My last post was about how much foresight Ted Levitt had when he published Marketing Myopia in 1960. That got me thinking about the eye-opening book I stumbled upon 15 years ago....
The book -- Advertising and Selling: Principles of Appeal and Response .... was written by Harry L. Hollingworth, a Professor of Psychology at Columbia and NYU, and published in 1917! That's right, 89 years ago.
Take a look at these excerpts:
"After all has been said, the final value of an appeal depends entirely on the effectiveness with which it leads to the desired specific action. No amount of care in framing a solicitation so as to catch the eye, to hold the attention, and to stick in the memory, will be worth the trouble if the reader's reaction does not go beyond the appeal itself (italics mine), and include the article which the appeal announces. Granted, then, that the first three tasks have been adequately performed, what are the principles which control the direction, the certainty, and the force of the response?
"Obviously, there are two cases to be considered here. First, the case in which the appeal is addressed directly to the life of feeling, impulse and instinct - what we have called the short-circuit appeal - and, second, the case in which deliberation, comparison and argument are invited - the "reason why" appeal by means of the long circuit. In the first case, there is no conflict or rivalry stirred up in the reader's consciousness; there is simply the attempt to present the article in such a way as to provoke some firmly grounded set of appropriation, to stir up some strong impulse or keen desire and so to lead to favorable action. In the second type conflict is, on the contrary, even encouraged. Selling points, superiorities, advantages, etc., are advanced, and the claims of rival commodities deliberately challenged."
Hollingworth says one type of short-circuit appeal is "the appeal through command, assertion, invitation, either direct or indirect. Such an appeal will owe its force to the degree to which it conforms to the laws of suggestion."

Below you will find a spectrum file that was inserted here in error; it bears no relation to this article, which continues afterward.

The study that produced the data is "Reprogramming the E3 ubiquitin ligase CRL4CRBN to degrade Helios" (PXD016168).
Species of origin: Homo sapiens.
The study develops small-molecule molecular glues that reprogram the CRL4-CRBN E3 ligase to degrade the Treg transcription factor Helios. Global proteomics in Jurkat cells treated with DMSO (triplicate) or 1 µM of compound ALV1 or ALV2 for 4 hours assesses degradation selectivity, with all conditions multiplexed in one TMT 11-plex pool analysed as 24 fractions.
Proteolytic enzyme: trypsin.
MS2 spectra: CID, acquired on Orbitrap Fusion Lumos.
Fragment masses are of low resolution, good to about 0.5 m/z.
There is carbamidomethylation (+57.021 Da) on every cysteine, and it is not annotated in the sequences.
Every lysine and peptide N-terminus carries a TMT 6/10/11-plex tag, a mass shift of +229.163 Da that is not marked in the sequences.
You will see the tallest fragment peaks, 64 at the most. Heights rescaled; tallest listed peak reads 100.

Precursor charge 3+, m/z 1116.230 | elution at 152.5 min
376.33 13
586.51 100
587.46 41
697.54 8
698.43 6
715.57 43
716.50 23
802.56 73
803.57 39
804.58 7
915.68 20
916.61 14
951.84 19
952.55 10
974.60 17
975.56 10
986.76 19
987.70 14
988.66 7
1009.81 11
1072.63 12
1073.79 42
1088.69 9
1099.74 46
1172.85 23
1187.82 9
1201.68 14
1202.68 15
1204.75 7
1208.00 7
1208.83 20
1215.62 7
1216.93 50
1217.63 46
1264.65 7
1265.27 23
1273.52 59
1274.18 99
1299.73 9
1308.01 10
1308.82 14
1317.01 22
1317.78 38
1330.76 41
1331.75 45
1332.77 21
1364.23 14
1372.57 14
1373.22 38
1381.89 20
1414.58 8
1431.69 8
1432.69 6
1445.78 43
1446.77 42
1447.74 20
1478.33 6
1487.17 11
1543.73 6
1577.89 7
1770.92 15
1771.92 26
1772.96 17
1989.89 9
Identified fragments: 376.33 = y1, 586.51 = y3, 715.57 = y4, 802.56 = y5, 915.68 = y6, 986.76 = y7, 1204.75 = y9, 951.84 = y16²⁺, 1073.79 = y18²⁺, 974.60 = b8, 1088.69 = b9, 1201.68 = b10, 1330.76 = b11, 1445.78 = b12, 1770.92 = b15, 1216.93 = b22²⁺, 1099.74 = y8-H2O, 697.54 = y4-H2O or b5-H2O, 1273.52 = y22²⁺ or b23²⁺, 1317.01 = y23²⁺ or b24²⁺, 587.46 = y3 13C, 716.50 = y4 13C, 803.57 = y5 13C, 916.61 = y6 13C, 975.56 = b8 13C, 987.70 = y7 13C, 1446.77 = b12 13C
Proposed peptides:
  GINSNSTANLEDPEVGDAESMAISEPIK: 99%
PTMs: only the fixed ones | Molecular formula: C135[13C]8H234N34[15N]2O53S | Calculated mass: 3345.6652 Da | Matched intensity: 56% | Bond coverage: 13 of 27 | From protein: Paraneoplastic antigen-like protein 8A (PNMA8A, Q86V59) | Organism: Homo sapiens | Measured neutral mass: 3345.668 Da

Here are the first two laws:
"1. Decision is only another name for the final outcome of the rivalry of competing ideas. It is, then, important, in appealing over the short circuit for a specific line of action, not to suggest interference, not to suggest an opposing action, a substitute, a rival idea. Any such suggestion will simply impede the action power of the first idea, by inviting comparison and making necessary a more or less deliberate choice..."
"2. The strength of a suggestion will be the greater the more the suggestion appears to be of spontaneous internal origin. Every one of us is predisposed in favor of his own ideas. We instinctively resist encroachment, domination, external control. But we welcome and magnify an impulse, a tendency, a line of action that seems to have originated in our own bosom. For this reason an external suggestion which seeks maximal action power should be addressed to some present interest, personal value, or universal instinct. Such appeals are not readily recognized as external and foreign. They are readily assimilated and transformed into personal intentions."
Further, "Two common tendencies of current advertising take advantage of this principle. One is– to give news interest to advertising copy. The advertisement thus easily appears as simply an avenue of information, the beseeching or arrogant tones are lost, and the action suggested seems easily to be a quite natural and matter-of-fact intention of the reader. The other tendency is the constant use of repetition and variation. By these means the particular time and place of origin of the suggestion are lost."
Think this man would have been a direct marketing superstar today? Think he would conquer online marketing? I do!
Take the first step (it's free).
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